A new English ICT curriculum beginning in September may see schoolchildren in Wales disadvantaged against those in England, according to education experts.
They say this is because from autumn, it will be compulsory for English schools to teach skills such as computing and coding – but this will not become mandatory for Welsh schools for a minimum of four years.
Dr Tom Crick, Welsh government advisor, believes this delay will risk seeing Welsh pupils left behind.
Although many schools in Wales already teach computer coding and programming, it is not compulsory and reports say some teachers struggle with certain aspects.
With the Welsh government, Dr Crick is carrying out a review of the curriculum and will release a report on the future of education in Wales, including ICT.
“This is a global issue – not just about our competitiveness for Wales,” he claimed, speaking to the BBC.
“We’re looking at our competitiveness against other countries who have already made these significant changes and very clear declarations about they see computing education being very, very important,” Dr Crick added.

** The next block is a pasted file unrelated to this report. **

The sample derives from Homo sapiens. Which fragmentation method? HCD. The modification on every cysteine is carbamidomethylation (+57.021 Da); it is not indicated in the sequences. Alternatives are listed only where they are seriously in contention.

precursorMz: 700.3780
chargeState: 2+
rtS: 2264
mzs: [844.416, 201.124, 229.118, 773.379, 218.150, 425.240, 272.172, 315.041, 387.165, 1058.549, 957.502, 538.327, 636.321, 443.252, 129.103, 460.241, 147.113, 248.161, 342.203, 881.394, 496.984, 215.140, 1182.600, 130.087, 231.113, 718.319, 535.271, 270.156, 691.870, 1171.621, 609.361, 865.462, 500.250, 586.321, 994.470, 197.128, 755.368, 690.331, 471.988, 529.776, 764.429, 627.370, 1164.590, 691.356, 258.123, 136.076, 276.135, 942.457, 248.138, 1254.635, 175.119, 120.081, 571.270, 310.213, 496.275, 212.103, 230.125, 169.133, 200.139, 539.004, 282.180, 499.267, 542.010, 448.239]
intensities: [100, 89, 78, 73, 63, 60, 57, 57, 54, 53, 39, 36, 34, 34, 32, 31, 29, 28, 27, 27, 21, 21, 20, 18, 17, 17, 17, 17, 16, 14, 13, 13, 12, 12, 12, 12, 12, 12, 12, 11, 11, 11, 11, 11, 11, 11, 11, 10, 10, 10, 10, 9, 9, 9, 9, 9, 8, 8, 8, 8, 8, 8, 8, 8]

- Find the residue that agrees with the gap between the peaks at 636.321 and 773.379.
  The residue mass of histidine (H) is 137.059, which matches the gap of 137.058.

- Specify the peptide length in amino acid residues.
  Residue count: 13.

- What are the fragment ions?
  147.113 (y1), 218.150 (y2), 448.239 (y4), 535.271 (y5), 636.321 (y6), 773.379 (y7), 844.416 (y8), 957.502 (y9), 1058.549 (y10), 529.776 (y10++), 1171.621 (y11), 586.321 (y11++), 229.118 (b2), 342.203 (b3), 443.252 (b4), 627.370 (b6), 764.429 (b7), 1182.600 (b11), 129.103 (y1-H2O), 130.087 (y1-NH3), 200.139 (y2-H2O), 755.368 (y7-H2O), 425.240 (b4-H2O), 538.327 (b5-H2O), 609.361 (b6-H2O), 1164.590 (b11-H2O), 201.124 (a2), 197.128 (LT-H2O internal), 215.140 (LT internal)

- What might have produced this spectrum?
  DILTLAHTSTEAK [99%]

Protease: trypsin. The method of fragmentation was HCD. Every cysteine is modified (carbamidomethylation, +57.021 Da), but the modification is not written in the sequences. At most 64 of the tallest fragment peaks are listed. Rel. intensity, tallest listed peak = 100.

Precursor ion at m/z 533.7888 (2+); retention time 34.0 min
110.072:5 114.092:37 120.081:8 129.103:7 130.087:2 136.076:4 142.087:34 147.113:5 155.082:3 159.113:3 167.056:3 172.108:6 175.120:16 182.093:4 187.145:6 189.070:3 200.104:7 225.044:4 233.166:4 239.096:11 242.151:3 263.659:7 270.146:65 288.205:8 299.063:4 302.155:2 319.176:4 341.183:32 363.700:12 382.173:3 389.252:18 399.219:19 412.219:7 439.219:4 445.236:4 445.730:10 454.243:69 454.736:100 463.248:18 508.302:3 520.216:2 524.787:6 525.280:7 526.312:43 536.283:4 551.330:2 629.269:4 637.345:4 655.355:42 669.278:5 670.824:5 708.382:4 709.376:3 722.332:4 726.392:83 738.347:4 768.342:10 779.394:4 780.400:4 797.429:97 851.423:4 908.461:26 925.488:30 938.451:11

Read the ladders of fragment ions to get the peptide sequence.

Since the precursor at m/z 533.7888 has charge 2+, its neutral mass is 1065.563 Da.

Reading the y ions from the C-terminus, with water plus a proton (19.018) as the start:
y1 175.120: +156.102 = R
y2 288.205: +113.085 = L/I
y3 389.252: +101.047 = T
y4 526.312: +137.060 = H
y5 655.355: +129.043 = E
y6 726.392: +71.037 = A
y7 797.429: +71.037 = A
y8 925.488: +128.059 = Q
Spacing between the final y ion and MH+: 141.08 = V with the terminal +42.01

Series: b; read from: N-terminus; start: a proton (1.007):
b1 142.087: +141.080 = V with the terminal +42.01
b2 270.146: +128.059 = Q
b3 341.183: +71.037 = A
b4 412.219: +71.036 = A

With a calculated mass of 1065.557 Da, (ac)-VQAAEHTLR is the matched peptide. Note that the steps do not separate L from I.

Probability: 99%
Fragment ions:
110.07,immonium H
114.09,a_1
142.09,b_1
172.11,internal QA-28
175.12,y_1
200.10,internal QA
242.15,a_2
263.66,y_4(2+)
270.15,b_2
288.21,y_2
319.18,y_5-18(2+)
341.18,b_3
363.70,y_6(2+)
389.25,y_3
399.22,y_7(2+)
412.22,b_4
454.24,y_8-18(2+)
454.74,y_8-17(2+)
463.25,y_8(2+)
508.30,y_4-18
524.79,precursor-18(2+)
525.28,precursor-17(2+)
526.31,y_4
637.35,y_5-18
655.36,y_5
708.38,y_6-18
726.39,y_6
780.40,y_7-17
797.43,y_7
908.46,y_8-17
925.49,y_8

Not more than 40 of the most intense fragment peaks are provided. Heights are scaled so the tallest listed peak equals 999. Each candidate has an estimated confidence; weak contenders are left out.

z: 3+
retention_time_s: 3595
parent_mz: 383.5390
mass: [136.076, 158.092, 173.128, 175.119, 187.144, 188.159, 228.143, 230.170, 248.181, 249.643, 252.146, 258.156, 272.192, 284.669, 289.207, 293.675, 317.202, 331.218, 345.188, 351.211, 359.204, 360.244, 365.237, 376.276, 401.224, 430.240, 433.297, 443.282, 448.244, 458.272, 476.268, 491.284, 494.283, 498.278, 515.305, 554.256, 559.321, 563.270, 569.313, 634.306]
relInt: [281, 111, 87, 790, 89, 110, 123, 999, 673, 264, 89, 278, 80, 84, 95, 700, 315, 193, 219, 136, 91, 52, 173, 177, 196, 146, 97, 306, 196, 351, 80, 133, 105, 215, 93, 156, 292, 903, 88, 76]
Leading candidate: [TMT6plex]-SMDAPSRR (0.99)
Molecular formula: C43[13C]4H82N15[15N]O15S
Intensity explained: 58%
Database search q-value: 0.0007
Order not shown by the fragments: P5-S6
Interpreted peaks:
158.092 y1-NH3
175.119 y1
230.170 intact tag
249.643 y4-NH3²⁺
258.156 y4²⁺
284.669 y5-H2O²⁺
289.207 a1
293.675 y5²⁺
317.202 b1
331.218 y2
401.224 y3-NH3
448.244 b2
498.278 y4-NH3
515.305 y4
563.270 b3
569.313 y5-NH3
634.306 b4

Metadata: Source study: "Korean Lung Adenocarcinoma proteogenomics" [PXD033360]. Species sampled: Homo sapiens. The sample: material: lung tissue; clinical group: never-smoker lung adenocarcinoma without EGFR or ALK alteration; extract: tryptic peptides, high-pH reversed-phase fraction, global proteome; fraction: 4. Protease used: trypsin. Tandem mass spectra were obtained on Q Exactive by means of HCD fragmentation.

Chairman of the Welsh government’s ICT sector panel, Tom Kelly, echoed Dr Crick’s thoughts, claiming that a lack of necessary IT skills could lead to people missing out on jobs.
“There will be people coming from outside Wales into Wales who have got the competencies and the skills to be able to fill the jobs in Wales, which in reality should be filled by people in Wales,” Kelly claimed.
The chairman added that he was frustrated to see the recommendations from an ICT review published last year have seen a delay in implementation.
Meanwhile, the Welsh government has informed the UK press that digital literacy is a “vital element” in the redevelopment of the curriculum.